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When will Sydney property market going to crash ?

Discussion in 'Property Market Economics' started by Tekoz, 20th Sep, 2016.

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  1. Tekoz

    Tekoz Well-Known Member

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    OK, I'm posting this thread in the property investor forum which is of course believe that property is always going to be up, sideways and up :D.

    Somehow after watching the Australian property market since 2008 GFC, and then jumping into investing in QLD (Park Ridge) property market since 2015, I always wonder when Sydney market going to be cheaper or crashing down ?

    I've been waiting and watching the news that it will be going down soon, but I guess people is just keep on buying the house & apartment too.

    The property price that I want in Sydney Eastern suburb (Kensington, Kingsford, Maroubra, Randwick, Eastgarden and Matraville) is already went through the roof (more than $1.4m).

    Can anyone please share some insight, comments or explanation as to why Sydney property market is not crashing down into at least half ?

    Is Australia too big to fail ?
    Doe the big 4 banks is financially stable due to APRA keeping them from collapsing like Lehman Bros, Fannie Mae, Freddy-Mac, Deutsche Bank and Banca Monte dei Paschi di Siena S.p.A. (BMPS) etc...

    Thanks in advance.
     
  2. Foxdan

    Foxdan Well-Known Member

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    The Sydney market is like park ridge in qld. Can't fail

    House pricing is a direct result of affordability. People can afford it because they have the cash or the ability to get loans.

    Unless interest rates go up quickly, these prices are the new normal.

    Interest rates have to stay low for a while or people not be able to pay loans, defaults will occur and the banking system will be in trouble because property is the main form of security. No one will want that to happen so I imagine interest rates creeping up will take years and years to go back higher than today.
     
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  3. Leo2413

    Leo2413 Well-Known Member Premium Member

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    First thing is Sydney is thousands of markets so it's highly unlikely all markets will crash down 50%.

    And the demand is just huge for property in many parts of Sydney. If prices dropped down 50% tomorrow, the frenzied buy up by multiple demographics would very, very quickly push prices back up and probably even higher by 'overshooting' due to the fear of missing out.

    It's completely supply and demand imo.
     
  4. See Change

    See Change Timing Lord Premium Member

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    Sydney has never gone down 50 % .

    Even the biggest financial crisis since the Great Depression didn't drop the market 10 % . Less than 5 % .

    So imagine what it would take to drop it 50 % .

    The banks won't be lending , so unless you have cash you can't buy , but you'll be so nervous , you won't want to use your precious cash to buy a house that might drop even further ....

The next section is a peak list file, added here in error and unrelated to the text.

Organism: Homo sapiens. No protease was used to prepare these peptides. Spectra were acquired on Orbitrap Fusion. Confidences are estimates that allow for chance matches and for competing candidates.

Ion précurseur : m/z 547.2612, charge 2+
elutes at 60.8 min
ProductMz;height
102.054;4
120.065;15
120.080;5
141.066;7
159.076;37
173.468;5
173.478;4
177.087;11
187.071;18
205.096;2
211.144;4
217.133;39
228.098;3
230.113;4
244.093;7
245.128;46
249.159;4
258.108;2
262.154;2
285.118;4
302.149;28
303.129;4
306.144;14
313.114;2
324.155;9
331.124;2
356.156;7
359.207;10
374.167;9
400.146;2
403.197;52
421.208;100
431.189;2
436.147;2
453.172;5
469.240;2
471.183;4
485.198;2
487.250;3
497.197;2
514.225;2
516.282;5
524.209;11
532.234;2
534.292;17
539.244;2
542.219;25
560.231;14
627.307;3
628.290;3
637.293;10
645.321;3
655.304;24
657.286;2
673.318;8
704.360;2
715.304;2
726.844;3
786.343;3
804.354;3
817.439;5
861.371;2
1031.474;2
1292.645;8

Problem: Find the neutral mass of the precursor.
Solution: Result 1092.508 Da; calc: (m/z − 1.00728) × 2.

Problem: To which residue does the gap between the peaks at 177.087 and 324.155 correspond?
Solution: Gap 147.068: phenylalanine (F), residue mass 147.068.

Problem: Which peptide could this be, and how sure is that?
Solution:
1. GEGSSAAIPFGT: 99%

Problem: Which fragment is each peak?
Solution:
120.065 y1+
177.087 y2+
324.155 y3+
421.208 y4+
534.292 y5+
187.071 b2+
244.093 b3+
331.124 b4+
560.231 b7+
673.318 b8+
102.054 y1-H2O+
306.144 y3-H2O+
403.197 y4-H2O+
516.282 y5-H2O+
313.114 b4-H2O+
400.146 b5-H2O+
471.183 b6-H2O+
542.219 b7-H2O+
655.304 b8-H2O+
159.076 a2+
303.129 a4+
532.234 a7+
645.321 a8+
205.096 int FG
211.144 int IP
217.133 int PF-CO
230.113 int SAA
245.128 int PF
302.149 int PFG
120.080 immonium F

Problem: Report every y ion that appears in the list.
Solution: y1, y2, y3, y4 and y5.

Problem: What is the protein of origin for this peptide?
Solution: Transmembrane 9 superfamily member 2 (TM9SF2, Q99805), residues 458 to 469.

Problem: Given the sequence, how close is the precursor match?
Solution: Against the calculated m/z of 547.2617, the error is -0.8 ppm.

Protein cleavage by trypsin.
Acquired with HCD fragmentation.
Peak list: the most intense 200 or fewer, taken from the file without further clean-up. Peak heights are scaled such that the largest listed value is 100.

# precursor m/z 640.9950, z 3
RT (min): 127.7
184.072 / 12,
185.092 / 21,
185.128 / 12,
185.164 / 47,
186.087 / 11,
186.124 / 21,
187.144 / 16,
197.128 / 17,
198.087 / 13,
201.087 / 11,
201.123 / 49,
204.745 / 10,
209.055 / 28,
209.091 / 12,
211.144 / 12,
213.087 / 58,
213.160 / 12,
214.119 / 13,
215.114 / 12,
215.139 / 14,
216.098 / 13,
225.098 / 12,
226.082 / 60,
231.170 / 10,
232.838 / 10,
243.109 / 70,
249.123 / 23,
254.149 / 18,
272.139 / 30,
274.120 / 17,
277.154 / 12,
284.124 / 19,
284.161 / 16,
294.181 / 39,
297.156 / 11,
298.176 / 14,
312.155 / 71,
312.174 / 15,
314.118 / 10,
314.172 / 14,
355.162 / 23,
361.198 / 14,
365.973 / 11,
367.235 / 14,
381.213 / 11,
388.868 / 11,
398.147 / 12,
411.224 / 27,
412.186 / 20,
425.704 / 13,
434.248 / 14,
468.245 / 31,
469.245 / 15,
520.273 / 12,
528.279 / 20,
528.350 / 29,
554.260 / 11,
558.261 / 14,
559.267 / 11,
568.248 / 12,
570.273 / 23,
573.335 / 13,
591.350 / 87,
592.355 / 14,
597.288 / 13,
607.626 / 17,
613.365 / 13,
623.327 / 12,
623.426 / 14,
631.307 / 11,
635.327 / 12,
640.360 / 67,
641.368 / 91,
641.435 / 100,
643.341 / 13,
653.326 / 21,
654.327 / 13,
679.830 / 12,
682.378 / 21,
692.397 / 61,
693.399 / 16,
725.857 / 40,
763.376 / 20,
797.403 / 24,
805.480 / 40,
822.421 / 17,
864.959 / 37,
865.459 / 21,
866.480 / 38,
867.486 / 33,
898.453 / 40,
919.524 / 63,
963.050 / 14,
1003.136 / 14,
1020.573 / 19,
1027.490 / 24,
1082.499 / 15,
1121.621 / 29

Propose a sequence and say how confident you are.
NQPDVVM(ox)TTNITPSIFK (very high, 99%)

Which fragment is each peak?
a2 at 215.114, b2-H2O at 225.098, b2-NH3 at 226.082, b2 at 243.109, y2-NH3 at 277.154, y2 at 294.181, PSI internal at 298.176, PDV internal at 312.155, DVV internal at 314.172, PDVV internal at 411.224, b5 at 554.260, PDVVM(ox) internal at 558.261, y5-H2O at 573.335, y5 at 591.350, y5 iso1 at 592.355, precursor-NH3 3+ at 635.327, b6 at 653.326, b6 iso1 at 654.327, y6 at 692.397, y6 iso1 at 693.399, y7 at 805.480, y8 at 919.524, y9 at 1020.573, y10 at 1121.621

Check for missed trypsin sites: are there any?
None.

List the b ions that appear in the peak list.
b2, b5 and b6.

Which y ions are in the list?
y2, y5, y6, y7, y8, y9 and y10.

Individual properties can drop 50 % in severe economic down turns , but you have to be watching , waiting and buying when no one ( or very few ) else is .

    So you need to wait for severe economic down turn . Thats when Sydney will come back .

    Do you know when that's going to happen ?

    I don't , but I'm waiting . That's when I'll be buying in Sydney next .

    Cliff
     
  5. Simon L

    Simon L Investment Property Buyers Agent Business Member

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    When there is a whiff of an interest rate increase the market will stall completely

    When it actually happens a lot of people with massive interest only loans will be in big trouble and nobody will be buying unless they need to. Sellers who are desperate will have no choice.

    Give it 6 - 12 months after that and the market will be ripe for picking :)

    50% is too extreme...most likely 5 - 20% correction across the board depending on which area you're looking at, but if you can find a distressed seller, you'd be able to do much better than that.

    That or pending a major economic downturn/govt. policy change
     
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  6. House

    House Well-Known Member Premium Member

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    Never gonna happen. Disco Stu predicted this more than a decade ago

    image.png

    GFC only caused a slight dent after which it quickly recovered.

    Even during the recession it was pretty meh "According to RP Data CEO Cameron Kusher, Australian capital city house prices peaked in June 1990 at $125,000 and fell 3.2 per cent by the following April, before returning to the peak in July.

    The collapse was far more pronounced in Sydney, Melbourne and Perth. In Sydney, house prices peaked in at a median of $159,000 in June 1990 and fell 8.8 per centto an April 1991 low, before recovering in September.

    Melbourne house prices also peaked in June at $135,000 but took far longer to fall 8.1 per cent, only reaching a low of $124,000 in March 1993, and recovering in December 1996.

    Perth prices fell a whopping 10.3 per cent between a February 1991 high of $92,000 and a December 1991 low, and took a full 12 months to recover."
     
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  7. MTR

    MTR Well-Known Member Premium Member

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    agree, but I don't think we will see interest rate increases in the next 6 months? what makes you think they will rise? curious.
     
  8. MTR

    MTR Well-Known Member Premium Member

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    Its a mistake to look at cycle history/data and expect it to repeat as we are not seeing this happening today.

    MTR:)